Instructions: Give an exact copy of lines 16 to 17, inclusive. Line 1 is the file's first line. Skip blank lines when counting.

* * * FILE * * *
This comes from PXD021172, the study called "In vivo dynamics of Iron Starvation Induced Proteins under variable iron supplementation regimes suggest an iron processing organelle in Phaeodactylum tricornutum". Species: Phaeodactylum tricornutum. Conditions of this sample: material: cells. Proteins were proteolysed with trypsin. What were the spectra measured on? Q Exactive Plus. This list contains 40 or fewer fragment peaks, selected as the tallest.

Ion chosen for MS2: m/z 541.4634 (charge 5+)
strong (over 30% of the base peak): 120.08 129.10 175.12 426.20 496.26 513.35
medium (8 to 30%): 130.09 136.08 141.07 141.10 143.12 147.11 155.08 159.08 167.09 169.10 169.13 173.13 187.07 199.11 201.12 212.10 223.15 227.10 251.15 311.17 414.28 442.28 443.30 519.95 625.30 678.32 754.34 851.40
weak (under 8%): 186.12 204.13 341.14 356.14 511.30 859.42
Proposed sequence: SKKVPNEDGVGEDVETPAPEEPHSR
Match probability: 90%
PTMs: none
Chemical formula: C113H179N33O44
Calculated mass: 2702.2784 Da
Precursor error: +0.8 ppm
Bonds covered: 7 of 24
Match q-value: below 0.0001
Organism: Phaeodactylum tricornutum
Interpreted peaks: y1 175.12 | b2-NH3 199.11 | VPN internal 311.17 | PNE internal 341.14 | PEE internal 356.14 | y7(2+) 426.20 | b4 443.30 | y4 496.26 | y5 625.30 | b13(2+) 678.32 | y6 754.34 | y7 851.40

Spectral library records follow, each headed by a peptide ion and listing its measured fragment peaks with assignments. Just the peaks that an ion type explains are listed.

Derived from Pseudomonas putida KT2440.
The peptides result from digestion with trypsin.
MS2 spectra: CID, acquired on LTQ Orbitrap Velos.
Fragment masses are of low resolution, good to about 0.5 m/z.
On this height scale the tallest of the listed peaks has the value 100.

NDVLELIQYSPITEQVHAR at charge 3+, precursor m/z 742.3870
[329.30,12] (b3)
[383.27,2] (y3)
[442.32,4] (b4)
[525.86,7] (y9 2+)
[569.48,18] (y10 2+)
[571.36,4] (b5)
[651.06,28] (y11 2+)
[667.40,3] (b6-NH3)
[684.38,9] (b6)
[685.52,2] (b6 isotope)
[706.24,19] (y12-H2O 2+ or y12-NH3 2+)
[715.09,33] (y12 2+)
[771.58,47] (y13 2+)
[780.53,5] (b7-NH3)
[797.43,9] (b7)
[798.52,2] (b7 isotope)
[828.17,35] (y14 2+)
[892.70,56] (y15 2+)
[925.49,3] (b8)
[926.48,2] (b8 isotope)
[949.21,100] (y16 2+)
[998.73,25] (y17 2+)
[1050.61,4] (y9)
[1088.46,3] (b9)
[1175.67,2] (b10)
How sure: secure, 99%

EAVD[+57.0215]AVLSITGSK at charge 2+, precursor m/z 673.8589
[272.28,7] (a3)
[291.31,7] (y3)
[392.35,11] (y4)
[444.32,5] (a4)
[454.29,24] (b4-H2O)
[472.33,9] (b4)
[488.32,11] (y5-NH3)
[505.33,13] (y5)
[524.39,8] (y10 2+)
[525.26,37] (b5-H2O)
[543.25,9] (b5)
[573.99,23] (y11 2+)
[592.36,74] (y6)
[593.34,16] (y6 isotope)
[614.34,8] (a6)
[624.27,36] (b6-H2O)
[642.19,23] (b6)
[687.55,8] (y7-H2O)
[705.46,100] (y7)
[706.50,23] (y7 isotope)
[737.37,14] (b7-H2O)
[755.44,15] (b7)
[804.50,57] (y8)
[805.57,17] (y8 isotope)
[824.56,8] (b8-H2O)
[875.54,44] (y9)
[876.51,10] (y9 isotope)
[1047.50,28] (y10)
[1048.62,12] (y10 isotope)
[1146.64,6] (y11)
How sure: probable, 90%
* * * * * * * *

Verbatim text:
Spectral library records follow, each headed by a peptide ion and listing its measured fragment peaks with assignments. Just the peaks that an ion type explains are listed.

Derived from Pseudomonas putida KT2440.